A huge thanks to the RBF – You stood by me through my venting, laughed at silly jokes, and, through your continued dedication to your own training programs, have continued to inspire, amaze, and encourage me. Huge thanks to Susan for showing up at the finish – sorry I was far from witty and erudite.
The short of it – I finished. 403 out of 577, 62 out of 72 in my age group. Just under 4:30. My little bro, god bless his heart, finished too. Sister-in-law provided brilliant on-course support, wife and boys were at the finish line, and Jake ran the last 100 yards with me.
The long of it –
I’m still emotionally conflicted about the whole race. On the one hand, it sucked. Big time. On the other hand, I did it.
Race day was chilly, but at least it wasn’t rainy. It actually got nice for the middle of the race, but the last hour – the hour that would have sucked in great weather – got grey, chill, and breezy. But that’s getting ahead of myself.
The first 4 miles or so were inside Rocky Neck State Park – lap of the park, pretty flat, exceptionally beautiful fall day. The field was only about 2000 runners, including the 10 mile race runners. Start was well organized, etc. Out of the park, ’round the corner, and down to Giant’s Neck. Part of the cool factor for this race was a lot of overlap in the course – we got to see the eventual winners five or six times along the course. Hugely inspirational.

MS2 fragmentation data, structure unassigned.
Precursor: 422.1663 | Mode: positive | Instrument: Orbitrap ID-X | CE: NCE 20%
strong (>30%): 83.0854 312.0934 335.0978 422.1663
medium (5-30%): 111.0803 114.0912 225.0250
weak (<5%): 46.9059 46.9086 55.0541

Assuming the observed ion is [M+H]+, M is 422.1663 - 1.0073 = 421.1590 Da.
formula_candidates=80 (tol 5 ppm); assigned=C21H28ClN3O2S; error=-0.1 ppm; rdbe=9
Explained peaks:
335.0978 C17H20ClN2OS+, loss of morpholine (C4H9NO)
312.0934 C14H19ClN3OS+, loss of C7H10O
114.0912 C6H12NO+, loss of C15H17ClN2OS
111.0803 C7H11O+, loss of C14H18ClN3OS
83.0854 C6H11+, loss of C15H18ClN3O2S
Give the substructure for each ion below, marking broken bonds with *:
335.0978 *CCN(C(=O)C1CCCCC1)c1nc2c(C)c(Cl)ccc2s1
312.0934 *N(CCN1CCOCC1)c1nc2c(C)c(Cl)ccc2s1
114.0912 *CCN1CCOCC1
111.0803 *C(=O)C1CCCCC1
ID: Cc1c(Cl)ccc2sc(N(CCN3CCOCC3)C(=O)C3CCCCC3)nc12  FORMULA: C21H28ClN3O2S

Wow. If I’d won the powerball last week, this might be where I’d be buying a house (well, other than worrying about jarring Jake out of school). Beautiful. The sun was shining, birds were singing, legs felt great, views were stunning. Great time to be running.
About 6.7 miles, stopped to pee. Matt kept running, slowly. There was a relay runner who’d just finished in the portolet; she took forever, or a minute or so. I got in, got out, and caught up to Matt in about a half mile. Legs felt great, headed over the “high point” of the race, 80′. Joked about how flat the course seemed (right here, remember I’ve been reading Greek lit lately).
Old Black Point Road the first time continued the good vibe – southbound, sunny, nice views, good time. Coming around the blind corner at the south end of the road, I almost ran into the guy who finished second; or more accurately, I almost ran into the race official riding a bike only about 15′ in front of the guy. I was jazzed; the guy would have been pissed, I’m sure.
Cool croquet yard at like mile 10 (and again at mile 21, but let’s wait to talk about that, OK?)
Half way in 2:05, or so. Perfect pace – my brother, having done this twice before, had a talent for slow and steady that I do not. Prior to the race, Matt and I’d decided that if I were feeling good, I’d head out on my own and try for 4 hours. We shook hands, parted ways, and I was off. Felt good – no, felt great. Feet were light, and I convinced myself that I had the marathon thing licked.
Rounded the corner in downtown Niantic at about mile 17 and began to wonder. The sun went behind the clouds, and the wind decided to shift into my face, regardless of which direction I was running. Bleh.
Took my first real walk break about mile 18. I’d been walking through water stops as good strategy for the whole race; mile 18 I needed to walk. Walked about 1/4 mile, ran to mile 19. Mile 19, walked about a tenth, and then decided to run to mile 20. At mile 20, I was still running, and figured I’d keep running until mile 21. Made it to mile 21…